With the new year underway, people with or without diabetes across the world will be committing themselves to New Year’s resolutions.
While success will often occur, many people will have likely broken these vows by March and forgotten even making them by May.
New Year’s resolutions for people with diabetes, however, do not have to be greatly taxing or challenging. We’ve compiled a list of seven that can be stuck to with a little willpower and commitment.
7. Eat less chocolate for hypos
We’ve all done it. People with diabetes prone to hypoglycemia (low blood sugars) can be very tempted to try and raise blood sugar levels by binging on chocolate or sweets.
One of our Diabetes Forum users, Skeg, attests to this, writing: “Hi there, for as long as I have had diabetes I have used chocolate to get over hypos. I have got to the point now where I’m eating chocolate when I shouldn’t.”
To treat hypos, consume 10-20g of sugar, either in the form of glucose tablets or carbohydrates, and prevent the risk of consuming excess calories through chocolate binges.
6. Find fun exercise
Everyone vows to shed that excess Christmas weight in the New Year, and most will give it a try for a few weeks. Sticking to a long-term exercise plan, however, can be harder.
People with diabetes are urged to exercise to reduce the risk of cardiovascular diseases and keep better blood sugar control.
The World Health Organisation recommends adults get at least 30 minutes of moderate aerobic exercise, five days a week, or a vigorous 75-minute spell of activity during the week.
Do an activity that you haven’t tried before, or an exercise you enjoy to ease you into a long-term program. Great examples of aerobic exercise, which can help with speedy weight loss, are swimming and cycling.
5. Go easy on processed food
Certain diets may not be for everyone, but one thing everyone can do is cut down on processed food. A general rule of thumb is that the more processed a food is, the worse it is for your health.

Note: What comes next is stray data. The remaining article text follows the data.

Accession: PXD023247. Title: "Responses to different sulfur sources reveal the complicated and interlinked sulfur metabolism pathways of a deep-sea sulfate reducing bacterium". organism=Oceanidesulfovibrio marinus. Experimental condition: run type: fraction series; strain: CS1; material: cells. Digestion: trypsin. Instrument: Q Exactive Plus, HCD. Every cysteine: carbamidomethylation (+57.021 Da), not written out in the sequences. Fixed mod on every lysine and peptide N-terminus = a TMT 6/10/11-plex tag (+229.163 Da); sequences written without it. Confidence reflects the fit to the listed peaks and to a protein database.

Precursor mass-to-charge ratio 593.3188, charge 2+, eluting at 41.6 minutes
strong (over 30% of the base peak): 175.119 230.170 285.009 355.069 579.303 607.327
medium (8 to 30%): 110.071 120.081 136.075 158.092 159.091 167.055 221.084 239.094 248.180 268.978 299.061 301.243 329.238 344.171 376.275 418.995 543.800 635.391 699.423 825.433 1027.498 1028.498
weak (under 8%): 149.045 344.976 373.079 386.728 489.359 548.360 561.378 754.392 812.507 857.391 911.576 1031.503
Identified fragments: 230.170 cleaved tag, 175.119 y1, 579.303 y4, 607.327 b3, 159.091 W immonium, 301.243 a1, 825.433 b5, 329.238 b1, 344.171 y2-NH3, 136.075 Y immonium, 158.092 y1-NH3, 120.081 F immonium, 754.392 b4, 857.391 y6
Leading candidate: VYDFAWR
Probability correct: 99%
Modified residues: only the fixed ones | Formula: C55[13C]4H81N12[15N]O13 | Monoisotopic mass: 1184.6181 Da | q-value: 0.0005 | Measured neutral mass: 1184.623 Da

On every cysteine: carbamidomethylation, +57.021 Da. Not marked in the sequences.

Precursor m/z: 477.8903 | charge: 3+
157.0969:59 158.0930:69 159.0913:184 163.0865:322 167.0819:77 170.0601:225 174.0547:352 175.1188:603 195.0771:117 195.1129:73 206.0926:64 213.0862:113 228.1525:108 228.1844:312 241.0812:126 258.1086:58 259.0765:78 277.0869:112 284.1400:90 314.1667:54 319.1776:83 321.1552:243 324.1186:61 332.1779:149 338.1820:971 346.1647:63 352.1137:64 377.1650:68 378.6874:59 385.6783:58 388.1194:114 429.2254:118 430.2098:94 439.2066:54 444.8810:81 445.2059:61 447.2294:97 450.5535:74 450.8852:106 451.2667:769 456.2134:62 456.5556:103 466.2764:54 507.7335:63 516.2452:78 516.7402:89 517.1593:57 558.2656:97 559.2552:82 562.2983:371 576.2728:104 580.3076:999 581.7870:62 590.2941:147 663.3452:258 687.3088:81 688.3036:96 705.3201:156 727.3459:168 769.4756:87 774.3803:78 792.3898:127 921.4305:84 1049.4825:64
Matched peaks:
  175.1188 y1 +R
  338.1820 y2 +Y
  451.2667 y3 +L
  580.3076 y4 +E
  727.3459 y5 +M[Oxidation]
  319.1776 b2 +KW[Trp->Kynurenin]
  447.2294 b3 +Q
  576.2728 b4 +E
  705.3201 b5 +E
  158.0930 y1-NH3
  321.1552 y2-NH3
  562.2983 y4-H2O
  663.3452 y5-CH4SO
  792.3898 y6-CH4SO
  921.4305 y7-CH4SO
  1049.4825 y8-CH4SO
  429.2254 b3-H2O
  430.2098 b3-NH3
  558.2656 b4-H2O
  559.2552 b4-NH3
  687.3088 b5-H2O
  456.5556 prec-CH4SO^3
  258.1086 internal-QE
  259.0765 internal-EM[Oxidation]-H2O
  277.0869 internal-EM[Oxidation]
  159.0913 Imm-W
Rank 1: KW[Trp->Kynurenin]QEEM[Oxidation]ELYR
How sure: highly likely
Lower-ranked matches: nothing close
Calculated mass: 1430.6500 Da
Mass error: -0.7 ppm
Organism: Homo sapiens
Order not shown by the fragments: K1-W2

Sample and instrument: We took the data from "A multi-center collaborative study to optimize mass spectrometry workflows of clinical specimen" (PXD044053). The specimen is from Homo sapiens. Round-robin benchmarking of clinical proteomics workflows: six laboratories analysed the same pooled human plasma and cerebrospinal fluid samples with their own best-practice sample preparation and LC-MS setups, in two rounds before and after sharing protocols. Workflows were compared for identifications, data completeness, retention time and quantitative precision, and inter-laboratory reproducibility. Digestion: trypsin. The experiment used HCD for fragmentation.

Very processed foods, such as fast food, processed meats and high-sugar breakfast cereals tend to include highly refined carbohydrate, added glucose, sugar and salt. These can all have adverse affects on your blood sugar levels and result in needless calories being consumed.
Processed foods generally have no nutritional benefit so when you see “ingredients” such as potassium chloride or calcium propionate, be sure to stay away.
4. Improve HbA1c reading
The higher the HbA1c reading is in people with diabetes, the greater the risks are of developing diabetes-related complications such as retinopathy, neuropathy and diabetic nephropathy (kidney disease).
The aforementioned elements of diet improvement and exercise will help with this, while you should also examine nutrition labels on food packages scrupulously to keep your calorie intake low.
Focus on keeping good control of your blood sugars and diet so your next HbA1c reading comes back with a positive result.
3. Change lancets and needles every day
“They are for single use only, but it’s up to you if you want to re-use them, I don’t always change them after every bg test, but do change the lancet each and every morning,” writes Noblehead on the Diabetes Forum.
Many of us will sometimes go days before replacing injection needles and lancets for blood testing, but they are designed for single use only, and at the least, should be changed once a day.
Repeatedly using a lancet will make it blunt, and more painful to use, so change your needles and lancets once daily at the minimum to avoid bruising and unnecessary pain.
2. Stop feeling like you’re alone
Diabetes can feel quite overwhelming at times, especially if your blood sugars won’t come under control and physically you don’t quite feel yourself.
“I decided to post this as I have been giving some thought if any members may feel isolated or alone in coping/dealing with their Diabetes Do you ever feel ‘alone’ whilst living with Diabetes?” wrote anna29 on the Diabetes Forum.
It is a tremendous shame that some do, but nobody should have to feel alone because of their diabetes. If you do, there are options to help you feel better.
Aside from the valuable Diabetes Forum – in which people with diabetes can share and exchange their experiences – discussing your emotions with family, your GP or a health care professional will also make you feel better. You can get things off your chest that may have been getting down and you may pick up some education that can help your control as a result.
1. Set realistic targets
People can feel down when they set themselves targets and fail to meet them, this is perfectly natural. However, rather than dwell on missing a target, set more realistic, temporary targets.
Focus on day-to-day achievements such as reducing blood glucose levels or eating a lesser level of calories with your meals.
Adapt your targets at a realistic pace so that each victory boosts your confidence and carries you forward in managing your diabetes.